Rent is generally due at the first of the month. Many landlords are undoubtedly concerned that their clients will not pay rent this month and for good reason. The country has unprecedented numbers of unemployed individuals, and many businesses are closed, from restaurants and bars to after-school programs and malls. Government programs have been enacted, but the money from those programs will take at least a few weeks to be paid to individual and commercial tenants. Dallas-based lawyer, David Ritter, explains what this means for landlords and tenants in Texas.
What are my rights as a tenant and a landlord?
Texas law governs the evictions and the relationship between landlords and tenants. Texas law distinguishes between two types of leases—residential and commercial. In a residential lease, a tenant leases a dwelling, which is used as a permanent residence. There are, of course, different interpretations of “permanent.” Nevertheless, only an individual can be a tenant in a residential tenancy. A commercial lease is simply defined as a lease that is not residential.
Residential tenants have far more rights than commercial tenants.
Texas law recognizes that residential tenants have a very weak bargaining position with their landlords. As a result, Texas law protects residential tenants from abuses that have occurred in the past. For instance, a landlord cannot lock out a residential tenant for not paying rent, nor can a landlord cut off a residential tenant’s utilities. Most of a residential tenant’s property is exempt from a landlord’s lien as well. To remove a residential tenant, a landlord must give notice and file an eviction lawsuit with the justice of the peace court. Eviction suits are tried quickly and are usually resolved within a month.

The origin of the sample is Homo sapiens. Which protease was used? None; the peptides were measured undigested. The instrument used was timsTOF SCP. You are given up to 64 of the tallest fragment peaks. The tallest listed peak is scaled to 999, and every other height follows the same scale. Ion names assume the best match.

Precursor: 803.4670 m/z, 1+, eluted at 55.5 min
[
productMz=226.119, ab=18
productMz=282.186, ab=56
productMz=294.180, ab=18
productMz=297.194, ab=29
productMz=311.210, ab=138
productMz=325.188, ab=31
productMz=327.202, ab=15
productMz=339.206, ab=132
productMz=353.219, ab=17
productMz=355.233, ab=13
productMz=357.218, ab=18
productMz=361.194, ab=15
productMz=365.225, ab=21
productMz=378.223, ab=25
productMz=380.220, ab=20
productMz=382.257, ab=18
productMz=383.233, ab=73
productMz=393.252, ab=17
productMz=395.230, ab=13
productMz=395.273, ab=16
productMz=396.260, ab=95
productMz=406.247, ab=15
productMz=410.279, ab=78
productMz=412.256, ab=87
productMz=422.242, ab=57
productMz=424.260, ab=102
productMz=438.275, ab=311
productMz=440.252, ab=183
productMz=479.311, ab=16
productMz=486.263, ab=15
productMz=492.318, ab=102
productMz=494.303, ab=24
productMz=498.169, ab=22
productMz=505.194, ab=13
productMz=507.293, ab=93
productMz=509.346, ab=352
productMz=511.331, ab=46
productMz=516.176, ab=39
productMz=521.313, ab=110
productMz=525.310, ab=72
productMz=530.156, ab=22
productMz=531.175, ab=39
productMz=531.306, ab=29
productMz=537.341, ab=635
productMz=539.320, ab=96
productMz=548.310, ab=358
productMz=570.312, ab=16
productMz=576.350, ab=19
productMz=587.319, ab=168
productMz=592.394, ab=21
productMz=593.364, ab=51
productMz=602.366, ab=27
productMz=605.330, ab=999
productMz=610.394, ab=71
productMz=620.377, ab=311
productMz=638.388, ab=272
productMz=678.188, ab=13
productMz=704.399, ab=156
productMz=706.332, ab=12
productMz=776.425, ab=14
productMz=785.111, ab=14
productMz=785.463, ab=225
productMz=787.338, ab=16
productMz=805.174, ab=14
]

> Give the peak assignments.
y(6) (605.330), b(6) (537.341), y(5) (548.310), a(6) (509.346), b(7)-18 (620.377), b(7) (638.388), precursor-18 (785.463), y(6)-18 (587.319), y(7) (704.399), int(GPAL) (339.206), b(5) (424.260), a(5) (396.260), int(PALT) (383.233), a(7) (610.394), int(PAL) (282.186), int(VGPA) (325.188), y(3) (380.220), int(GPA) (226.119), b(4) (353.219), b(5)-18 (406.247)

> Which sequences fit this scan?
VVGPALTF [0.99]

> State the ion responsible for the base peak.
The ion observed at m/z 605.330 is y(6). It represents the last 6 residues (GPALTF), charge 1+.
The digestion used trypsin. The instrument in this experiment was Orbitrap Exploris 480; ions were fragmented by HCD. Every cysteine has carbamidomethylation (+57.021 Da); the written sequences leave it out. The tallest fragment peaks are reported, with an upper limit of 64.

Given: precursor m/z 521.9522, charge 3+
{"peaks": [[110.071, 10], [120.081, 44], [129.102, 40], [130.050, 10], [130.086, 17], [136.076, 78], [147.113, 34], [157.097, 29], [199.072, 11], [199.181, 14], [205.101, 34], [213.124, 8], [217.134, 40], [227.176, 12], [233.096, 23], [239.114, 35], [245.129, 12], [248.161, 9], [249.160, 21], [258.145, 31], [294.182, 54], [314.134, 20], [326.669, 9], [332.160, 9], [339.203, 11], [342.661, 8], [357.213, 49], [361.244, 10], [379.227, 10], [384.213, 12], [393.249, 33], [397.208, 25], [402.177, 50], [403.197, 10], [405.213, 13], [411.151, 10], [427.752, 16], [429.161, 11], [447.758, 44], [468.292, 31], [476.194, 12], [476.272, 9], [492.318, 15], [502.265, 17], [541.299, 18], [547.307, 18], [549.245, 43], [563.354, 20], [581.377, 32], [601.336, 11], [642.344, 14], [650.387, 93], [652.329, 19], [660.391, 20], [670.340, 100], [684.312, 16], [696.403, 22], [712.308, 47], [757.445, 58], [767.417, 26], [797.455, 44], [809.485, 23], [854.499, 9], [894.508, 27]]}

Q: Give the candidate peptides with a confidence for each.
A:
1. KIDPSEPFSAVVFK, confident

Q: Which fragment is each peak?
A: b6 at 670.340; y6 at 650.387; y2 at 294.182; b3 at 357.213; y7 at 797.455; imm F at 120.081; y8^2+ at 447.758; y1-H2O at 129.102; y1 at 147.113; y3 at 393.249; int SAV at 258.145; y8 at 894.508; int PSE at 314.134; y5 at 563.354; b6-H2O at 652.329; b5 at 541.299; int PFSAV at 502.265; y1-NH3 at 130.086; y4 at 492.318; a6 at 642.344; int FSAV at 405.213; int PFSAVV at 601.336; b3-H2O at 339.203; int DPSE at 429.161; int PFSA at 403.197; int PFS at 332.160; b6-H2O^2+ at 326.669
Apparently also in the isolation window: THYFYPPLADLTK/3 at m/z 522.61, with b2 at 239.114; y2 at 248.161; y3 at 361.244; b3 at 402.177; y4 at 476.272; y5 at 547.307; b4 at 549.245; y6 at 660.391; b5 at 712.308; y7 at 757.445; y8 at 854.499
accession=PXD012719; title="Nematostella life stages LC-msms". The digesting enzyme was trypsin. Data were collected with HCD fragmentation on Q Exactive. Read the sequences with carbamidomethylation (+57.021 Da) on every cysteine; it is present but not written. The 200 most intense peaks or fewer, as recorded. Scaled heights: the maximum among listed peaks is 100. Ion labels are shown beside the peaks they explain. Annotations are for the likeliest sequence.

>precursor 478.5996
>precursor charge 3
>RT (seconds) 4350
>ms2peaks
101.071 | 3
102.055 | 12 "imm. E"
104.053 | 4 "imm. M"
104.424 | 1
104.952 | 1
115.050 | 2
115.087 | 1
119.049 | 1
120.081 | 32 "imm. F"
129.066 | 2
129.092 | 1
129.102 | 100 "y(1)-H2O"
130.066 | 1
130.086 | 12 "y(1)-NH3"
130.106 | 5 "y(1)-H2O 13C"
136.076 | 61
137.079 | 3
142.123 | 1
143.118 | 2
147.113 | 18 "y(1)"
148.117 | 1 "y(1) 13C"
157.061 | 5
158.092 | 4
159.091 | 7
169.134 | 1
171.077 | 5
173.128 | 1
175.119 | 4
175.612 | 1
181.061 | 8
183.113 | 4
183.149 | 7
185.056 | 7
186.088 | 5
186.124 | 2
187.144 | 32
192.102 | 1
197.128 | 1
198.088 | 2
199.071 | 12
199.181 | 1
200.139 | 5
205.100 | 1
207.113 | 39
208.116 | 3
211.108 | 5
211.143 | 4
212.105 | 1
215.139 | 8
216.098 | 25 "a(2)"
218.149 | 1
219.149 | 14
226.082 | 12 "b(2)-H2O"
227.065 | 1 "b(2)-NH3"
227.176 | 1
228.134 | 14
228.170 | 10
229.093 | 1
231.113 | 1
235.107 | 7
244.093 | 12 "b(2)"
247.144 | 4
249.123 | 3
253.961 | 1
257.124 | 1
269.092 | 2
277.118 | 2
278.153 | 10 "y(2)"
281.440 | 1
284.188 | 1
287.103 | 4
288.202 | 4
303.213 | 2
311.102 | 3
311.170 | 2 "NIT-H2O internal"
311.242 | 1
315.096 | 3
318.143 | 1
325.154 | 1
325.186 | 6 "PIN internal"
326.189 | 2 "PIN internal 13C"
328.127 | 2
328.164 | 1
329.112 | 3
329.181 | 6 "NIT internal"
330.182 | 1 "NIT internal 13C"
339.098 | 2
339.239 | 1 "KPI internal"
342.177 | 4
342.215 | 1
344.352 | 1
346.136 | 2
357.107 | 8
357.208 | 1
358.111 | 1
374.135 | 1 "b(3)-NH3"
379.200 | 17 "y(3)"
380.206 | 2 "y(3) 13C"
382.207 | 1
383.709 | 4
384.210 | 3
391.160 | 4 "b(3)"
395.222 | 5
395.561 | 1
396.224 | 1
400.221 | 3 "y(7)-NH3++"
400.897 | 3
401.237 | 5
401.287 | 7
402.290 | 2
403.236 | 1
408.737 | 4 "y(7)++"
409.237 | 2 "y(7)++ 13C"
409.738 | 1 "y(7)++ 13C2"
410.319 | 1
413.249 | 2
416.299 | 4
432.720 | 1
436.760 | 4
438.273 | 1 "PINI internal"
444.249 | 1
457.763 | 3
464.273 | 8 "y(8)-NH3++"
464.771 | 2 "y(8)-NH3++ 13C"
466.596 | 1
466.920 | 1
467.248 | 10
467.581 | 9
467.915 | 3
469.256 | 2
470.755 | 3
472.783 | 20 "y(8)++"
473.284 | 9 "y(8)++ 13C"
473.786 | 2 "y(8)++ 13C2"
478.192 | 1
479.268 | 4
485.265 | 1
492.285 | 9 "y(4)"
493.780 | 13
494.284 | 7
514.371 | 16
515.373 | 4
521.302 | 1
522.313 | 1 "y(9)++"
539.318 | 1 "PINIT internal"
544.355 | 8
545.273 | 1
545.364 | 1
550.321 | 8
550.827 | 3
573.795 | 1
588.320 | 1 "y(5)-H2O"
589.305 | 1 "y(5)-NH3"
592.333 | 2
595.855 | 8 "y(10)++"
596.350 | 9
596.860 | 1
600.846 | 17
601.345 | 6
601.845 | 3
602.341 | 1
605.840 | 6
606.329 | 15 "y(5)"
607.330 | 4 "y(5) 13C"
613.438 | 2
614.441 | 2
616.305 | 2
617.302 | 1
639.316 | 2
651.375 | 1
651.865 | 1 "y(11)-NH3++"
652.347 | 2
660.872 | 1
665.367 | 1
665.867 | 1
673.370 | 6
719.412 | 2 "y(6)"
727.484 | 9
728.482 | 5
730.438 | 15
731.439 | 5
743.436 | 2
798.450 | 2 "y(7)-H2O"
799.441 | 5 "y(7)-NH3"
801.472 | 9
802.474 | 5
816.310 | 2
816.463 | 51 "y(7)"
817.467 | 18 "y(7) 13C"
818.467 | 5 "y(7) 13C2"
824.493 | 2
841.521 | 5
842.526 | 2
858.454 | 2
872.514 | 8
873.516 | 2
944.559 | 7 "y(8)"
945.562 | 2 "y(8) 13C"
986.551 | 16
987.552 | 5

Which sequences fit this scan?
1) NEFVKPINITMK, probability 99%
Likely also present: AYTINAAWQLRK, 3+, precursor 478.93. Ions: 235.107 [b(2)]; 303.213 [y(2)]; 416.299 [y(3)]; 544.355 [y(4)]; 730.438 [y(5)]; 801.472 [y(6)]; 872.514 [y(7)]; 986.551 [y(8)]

Commercial tenants do not have the same rights as residential tenants. Although a landlord can and sometimes will file an eviction suit against a business, most commercial leases have contract terms that allow a landlord to lock out a tenant for failure to pay rent. Further, Texas law gives landlords a lien on the tenant’s property inside the lease space, which the landlord can sell to pay the rent due. The contract terms describing the landlord’s lien have to be set forth in a manner required by Texas law, or the lien is ineffective. As a result, there have been many tenants who have not paid rent, and they have arrived at their property to find the doors locked and a sign indicating the need to pay rent to pick up the keys.
COVID-19 and the Emergency Orders
On March 19, 2020, Texas Governor Greg Abbott issued an emergency order that advised Texans to avoid social gatherings in groups of 10 people or more, avoid eating or drinking at bars, restaurants, and food courts, and avoid visiting gyms or massage parlors, among other things. On March 31, 2020 that order was extended to April 30, 2020, and strengthened in many respects. Influenced by the orders of county judges in some Texas counties and mayors of some cities, many individuals have been directed to shelter in place, and non-essential businesses have been instructed to cease operating, except to the extent their employees work-from-home or through some other means of social distancing.
On March 19, 2020, in conjunction with Governor Abbott’s initial emergency order, the Supreme Court of Texas issued its Fourth Emergency Order to address concerns over evictions. In the Fourth Emergency Order, the Supreme Court of Texas prohibited courts from hearing residential eviction trials until after April 19, 2020 and prohibited the execution of a writ of possession on residential tenancies, which allows the sheriff to physically remove a tenant, until after April 26, 2020. As a result, there is no real way to remove a tenant who is behind on rent as of the date the order was issued.